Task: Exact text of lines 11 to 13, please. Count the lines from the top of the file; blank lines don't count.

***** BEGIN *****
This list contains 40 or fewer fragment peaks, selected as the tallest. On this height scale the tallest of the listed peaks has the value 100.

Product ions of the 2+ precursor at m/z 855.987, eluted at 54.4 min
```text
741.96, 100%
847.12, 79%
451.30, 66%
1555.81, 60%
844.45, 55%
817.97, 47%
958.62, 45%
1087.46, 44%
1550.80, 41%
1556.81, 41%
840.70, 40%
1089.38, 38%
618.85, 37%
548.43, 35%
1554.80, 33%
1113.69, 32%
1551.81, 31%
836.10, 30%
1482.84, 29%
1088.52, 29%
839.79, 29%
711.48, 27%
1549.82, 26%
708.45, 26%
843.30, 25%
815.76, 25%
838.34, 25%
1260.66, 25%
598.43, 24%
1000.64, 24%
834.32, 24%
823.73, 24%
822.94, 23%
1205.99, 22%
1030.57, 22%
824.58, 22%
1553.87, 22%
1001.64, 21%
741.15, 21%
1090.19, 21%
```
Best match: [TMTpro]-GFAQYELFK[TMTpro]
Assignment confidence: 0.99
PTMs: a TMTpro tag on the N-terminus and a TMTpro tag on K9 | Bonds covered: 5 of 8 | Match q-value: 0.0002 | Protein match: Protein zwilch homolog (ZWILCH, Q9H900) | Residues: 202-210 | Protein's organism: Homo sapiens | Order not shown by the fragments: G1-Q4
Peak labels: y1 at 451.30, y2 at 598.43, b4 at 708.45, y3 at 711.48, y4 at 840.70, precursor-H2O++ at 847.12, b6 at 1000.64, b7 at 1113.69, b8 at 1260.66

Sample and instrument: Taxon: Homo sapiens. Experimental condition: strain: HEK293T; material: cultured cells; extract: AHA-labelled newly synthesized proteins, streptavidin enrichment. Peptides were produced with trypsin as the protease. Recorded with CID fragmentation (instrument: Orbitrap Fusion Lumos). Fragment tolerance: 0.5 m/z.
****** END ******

1087.46, 44%
1550.80, 41%
1556.81, 41%